Away from the hospital’s stark pandemic décor, away from the school’s minimalist remnants of collegiate life, there is a tranquility that is unaffected by contagion. Squirrels are the busy ones here bustling cheerily through the gold of a Canadian autumn and the dark, dark green of the many evergreens that are the stalwarts of a Northern Ontario forest. Squirrels are easily panicked creatures: quickly efficient at their harvest tasks, their heads immediately pick up at the least noise, alert for danger. Watching their speed and rapid reactions, they remind me of myself over the last seven months.

For seven months, I have rushed around: efficiently, cautiously attending to tasks at hand. Tasks that others did not necessarily see or completely understand, despite all the reminders from Prime Ministers, Medical Officers, television experts and online and newspaper headlines. For health care professionals, these past seven months have been like autumn for a squirrel – without the golden loveliness.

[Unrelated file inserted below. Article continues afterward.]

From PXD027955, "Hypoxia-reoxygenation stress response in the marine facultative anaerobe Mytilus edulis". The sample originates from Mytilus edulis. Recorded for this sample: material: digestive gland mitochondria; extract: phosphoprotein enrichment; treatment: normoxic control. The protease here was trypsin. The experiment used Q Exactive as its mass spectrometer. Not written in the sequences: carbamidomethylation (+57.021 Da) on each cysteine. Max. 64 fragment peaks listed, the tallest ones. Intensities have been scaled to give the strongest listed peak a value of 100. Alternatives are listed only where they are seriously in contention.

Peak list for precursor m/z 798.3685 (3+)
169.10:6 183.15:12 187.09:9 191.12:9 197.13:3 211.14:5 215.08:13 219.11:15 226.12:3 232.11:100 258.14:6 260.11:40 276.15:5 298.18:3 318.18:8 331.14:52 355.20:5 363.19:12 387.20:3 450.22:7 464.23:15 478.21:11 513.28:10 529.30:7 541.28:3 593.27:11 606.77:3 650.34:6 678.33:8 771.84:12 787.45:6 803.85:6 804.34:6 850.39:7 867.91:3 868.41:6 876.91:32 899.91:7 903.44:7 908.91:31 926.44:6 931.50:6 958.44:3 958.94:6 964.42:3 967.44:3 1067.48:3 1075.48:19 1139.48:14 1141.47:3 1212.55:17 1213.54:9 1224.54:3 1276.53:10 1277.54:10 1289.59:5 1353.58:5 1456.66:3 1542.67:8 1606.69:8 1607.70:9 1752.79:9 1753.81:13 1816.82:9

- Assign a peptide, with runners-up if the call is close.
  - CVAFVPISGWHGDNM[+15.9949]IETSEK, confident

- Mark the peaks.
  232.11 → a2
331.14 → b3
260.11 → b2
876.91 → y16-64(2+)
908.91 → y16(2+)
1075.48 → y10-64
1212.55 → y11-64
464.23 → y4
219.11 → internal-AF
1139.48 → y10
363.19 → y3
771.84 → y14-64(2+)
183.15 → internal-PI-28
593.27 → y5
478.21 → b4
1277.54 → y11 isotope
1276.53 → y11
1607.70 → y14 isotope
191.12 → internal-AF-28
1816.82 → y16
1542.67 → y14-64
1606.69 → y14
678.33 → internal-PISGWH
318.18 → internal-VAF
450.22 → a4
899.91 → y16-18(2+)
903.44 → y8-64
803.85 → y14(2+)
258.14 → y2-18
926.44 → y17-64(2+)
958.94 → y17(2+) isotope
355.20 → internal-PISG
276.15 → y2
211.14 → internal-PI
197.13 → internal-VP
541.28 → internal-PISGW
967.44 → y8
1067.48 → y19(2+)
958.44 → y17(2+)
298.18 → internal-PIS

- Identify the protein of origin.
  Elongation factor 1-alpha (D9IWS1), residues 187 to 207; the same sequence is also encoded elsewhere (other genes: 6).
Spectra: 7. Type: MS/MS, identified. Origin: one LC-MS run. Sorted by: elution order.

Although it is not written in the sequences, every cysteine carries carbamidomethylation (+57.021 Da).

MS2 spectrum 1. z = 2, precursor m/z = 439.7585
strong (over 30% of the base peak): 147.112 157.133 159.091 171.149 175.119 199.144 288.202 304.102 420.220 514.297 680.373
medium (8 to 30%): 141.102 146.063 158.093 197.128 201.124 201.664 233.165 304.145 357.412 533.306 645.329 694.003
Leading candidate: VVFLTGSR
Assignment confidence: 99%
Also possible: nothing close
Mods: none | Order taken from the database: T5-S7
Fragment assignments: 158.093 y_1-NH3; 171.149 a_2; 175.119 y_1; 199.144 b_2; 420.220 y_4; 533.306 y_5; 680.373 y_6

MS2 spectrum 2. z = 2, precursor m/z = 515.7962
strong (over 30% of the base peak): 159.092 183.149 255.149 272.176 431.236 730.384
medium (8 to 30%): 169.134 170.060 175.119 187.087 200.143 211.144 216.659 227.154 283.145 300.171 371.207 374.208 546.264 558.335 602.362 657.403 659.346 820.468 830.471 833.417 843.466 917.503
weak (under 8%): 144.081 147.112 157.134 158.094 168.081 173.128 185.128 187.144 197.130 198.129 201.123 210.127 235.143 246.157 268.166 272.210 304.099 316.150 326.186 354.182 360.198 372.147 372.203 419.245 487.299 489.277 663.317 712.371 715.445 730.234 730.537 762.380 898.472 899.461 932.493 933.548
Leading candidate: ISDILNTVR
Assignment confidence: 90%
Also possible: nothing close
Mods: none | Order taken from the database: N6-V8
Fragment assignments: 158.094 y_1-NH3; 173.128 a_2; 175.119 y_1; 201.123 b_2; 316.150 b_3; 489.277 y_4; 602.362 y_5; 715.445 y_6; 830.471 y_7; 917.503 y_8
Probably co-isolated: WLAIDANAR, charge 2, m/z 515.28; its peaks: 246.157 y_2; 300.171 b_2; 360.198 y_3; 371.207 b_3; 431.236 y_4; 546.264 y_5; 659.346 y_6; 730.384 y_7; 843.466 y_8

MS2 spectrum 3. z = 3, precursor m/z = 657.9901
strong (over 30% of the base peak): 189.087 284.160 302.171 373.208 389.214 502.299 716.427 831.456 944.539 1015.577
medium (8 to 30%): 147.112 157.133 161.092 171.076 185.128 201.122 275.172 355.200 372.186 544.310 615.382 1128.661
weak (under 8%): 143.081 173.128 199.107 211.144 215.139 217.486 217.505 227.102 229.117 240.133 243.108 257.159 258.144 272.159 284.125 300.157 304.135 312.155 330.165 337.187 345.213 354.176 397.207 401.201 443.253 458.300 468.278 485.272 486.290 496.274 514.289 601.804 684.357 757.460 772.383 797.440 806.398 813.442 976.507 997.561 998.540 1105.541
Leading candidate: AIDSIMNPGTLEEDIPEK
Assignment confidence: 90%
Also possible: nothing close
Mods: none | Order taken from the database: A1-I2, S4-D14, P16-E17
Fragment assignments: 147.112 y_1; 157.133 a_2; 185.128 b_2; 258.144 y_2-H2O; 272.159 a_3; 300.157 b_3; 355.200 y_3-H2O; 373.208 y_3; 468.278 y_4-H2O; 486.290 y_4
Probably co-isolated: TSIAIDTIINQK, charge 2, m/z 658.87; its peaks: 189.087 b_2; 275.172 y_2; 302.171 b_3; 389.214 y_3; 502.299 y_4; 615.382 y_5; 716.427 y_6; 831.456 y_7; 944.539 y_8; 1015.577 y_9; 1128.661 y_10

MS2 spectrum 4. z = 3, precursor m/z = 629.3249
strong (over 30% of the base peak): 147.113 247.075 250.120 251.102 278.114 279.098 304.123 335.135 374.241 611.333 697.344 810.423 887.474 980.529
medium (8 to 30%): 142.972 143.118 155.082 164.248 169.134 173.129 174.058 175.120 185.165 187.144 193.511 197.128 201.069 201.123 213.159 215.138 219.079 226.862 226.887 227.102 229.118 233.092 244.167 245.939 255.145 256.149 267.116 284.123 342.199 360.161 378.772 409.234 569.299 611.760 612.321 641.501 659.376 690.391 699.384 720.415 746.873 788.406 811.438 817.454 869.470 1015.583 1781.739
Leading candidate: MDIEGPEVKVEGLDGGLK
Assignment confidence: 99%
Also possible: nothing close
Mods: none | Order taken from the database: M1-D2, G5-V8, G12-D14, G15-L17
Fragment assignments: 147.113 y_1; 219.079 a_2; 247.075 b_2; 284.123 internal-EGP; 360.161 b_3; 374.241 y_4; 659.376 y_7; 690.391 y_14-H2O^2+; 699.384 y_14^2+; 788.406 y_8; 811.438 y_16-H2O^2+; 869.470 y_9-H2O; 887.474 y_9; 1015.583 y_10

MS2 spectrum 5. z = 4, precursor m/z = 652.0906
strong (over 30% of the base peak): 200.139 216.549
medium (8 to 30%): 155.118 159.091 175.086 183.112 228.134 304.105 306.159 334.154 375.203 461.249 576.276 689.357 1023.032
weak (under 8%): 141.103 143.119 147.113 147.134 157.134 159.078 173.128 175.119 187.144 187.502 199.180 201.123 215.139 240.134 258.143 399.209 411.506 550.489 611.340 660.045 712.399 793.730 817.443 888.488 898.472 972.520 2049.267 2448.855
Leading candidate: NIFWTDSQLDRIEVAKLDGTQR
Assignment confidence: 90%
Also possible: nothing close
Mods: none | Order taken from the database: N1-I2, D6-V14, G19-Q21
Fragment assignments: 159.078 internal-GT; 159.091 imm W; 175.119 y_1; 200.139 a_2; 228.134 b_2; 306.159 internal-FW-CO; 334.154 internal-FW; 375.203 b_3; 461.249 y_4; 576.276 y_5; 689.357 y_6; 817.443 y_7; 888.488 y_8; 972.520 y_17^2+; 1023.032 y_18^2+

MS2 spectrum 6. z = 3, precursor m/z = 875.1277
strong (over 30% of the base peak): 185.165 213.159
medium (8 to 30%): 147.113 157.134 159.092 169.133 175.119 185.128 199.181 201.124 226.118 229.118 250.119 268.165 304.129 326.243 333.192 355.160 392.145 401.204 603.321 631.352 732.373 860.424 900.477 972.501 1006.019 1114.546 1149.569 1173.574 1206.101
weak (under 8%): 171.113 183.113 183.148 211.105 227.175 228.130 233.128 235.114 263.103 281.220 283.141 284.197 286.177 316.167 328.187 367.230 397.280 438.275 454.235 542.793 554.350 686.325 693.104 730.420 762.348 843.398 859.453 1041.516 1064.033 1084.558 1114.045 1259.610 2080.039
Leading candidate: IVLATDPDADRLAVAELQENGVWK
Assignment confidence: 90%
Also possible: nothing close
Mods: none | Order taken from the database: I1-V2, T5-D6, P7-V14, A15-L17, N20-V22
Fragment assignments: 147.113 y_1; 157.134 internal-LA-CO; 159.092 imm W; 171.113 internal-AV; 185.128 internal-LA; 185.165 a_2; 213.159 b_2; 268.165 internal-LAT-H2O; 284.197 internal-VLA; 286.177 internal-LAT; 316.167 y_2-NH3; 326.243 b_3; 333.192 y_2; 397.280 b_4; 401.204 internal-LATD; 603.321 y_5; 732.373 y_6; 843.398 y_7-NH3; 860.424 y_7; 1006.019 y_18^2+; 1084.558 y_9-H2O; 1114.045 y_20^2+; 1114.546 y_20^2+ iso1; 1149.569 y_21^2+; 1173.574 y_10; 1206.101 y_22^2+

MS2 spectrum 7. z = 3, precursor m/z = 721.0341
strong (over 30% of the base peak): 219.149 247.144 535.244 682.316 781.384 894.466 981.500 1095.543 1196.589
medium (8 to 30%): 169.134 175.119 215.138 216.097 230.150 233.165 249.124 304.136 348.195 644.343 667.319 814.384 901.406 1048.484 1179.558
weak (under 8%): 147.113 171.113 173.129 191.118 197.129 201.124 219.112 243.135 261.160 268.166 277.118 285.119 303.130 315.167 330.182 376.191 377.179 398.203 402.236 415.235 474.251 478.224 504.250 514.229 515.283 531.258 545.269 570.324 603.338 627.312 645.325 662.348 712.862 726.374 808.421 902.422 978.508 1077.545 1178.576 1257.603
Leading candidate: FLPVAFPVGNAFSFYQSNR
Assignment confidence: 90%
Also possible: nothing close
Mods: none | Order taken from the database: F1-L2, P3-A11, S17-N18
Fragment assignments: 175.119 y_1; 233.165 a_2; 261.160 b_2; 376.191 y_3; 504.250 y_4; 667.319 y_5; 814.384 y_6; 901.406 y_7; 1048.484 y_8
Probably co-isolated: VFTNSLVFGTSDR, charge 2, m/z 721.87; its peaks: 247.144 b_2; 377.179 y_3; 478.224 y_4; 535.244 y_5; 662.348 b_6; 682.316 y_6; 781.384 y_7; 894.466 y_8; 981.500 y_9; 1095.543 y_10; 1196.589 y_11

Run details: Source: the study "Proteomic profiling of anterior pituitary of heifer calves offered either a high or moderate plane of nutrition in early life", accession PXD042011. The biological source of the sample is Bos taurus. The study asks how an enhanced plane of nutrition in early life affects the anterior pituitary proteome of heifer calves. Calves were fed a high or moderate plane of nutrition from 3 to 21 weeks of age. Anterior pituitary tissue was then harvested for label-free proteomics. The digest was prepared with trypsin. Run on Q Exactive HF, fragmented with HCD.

As I watch the squirrels from a perch protected from the wind, their concerns are large. The greatest, most immediate dangers are creatures bigger than them. In this place, far from a populated world, a human can also feel safe at times from the small danger that now creeps through the world, possibly changing us forever.

In the past month, as the virus has returned to the human world, it pulled us back from “getting back to normal”. As we are reminded by increasing contagion and death of the virus’ power, we must consider: what do we want to be “normal”?

Surrounded by this green and gold atmosphere, beside a cold – very cold – clear blue Canadian lake, like a squirrel, I want to be doing fundamental work. I want to be doing what is absolutely necessary.

What is necessary?

Caring and comforting are necessary. Staying safe is necessary. Preparing the young for the world and the elders for their rest are necessary. Looking after each other is necessary.
Now that I am finally able to think about how to move forward, about what I want to be “normal”, the answer is as clear as a Northern Ontario lake. I have the question that I will use to evaluate my actions and work.

Is it necessary?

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